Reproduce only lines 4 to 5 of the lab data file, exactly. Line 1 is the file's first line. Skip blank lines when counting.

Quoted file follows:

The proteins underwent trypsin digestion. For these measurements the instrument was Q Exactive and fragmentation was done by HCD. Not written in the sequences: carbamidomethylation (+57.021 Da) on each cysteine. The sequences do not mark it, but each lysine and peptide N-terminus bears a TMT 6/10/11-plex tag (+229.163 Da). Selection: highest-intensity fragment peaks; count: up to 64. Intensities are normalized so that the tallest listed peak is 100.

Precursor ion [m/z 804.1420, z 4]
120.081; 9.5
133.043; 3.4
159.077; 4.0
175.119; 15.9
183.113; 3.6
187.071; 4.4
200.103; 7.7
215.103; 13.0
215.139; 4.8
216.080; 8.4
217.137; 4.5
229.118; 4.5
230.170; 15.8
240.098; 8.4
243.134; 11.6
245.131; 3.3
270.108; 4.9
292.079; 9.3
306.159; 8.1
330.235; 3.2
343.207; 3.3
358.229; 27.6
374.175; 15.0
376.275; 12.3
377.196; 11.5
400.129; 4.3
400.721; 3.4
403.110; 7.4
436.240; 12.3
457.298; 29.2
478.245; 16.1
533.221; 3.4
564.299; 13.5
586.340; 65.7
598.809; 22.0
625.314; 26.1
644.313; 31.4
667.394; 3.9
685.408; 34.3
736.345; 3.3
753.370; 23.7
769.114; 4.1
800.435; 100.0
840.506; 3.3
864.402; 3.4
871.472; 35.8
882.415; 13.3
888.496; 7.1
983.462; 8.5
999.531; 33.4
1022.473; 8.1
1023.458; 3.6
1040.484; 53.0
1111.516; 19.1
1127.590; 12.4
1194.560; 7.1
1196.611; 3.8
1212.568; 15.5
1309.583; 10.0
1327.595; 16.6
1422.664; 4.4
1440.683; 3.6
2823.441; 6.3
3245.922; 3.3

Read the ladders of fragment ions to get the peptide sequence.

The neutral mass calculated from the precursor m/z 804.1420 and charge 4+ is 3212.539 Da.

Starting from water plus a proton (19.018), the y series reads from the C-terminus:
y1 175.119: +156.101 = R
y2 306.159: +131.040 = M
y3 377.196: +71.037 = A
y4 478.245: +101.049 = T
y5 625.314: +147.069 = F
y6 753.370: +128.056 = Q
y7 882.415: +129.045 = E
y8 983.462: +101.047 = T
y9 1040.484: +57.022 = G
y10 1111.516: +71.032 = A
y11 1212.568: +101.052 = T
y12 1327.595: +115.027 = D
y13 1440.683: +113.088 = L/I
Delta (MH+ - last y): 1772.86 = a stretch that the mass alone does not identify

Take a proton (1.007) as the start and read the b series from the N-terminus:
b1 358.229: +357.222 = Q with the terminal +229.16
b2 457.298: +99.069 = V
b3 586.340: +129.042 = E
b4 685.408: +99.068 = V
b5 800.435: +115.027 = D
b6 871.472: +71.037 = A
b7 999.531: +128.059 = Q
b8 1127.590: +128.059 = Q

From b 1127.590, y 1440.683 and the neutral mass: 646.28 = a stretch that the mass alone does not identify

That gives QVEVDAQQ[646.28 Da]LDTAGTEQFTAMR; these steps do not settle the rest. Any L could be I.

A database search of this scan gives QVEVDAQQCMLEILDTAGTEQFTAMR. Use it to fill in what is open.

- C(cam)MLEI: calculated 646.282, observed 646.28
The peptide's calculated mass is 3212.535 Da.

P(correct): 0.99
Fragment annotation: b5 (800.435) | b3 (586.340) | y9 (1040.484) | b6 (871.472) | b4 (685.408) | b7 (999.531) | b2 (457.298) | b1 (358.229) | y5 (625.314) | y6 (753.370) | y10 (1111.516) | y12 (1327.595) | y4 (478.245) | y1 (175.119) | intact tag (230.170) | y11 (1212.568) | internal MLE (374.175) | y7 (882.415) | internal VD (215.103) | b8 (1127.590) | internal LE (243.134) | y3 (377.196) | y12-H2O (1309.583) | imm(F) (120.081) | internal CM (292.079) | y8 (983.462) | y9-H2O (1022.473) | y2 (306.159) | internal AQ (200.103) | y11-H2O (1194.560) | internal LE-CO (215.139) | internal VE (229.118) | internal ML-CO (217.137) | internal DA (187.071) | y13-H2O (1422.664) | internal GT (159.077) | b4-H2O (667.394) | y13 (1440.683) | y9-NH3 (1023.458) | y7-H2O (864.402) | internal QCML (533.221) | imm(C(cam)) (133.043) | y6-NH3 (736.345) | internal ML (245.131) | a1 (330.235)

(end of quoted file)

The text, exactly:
133.043; 3.4
159.077; 4.0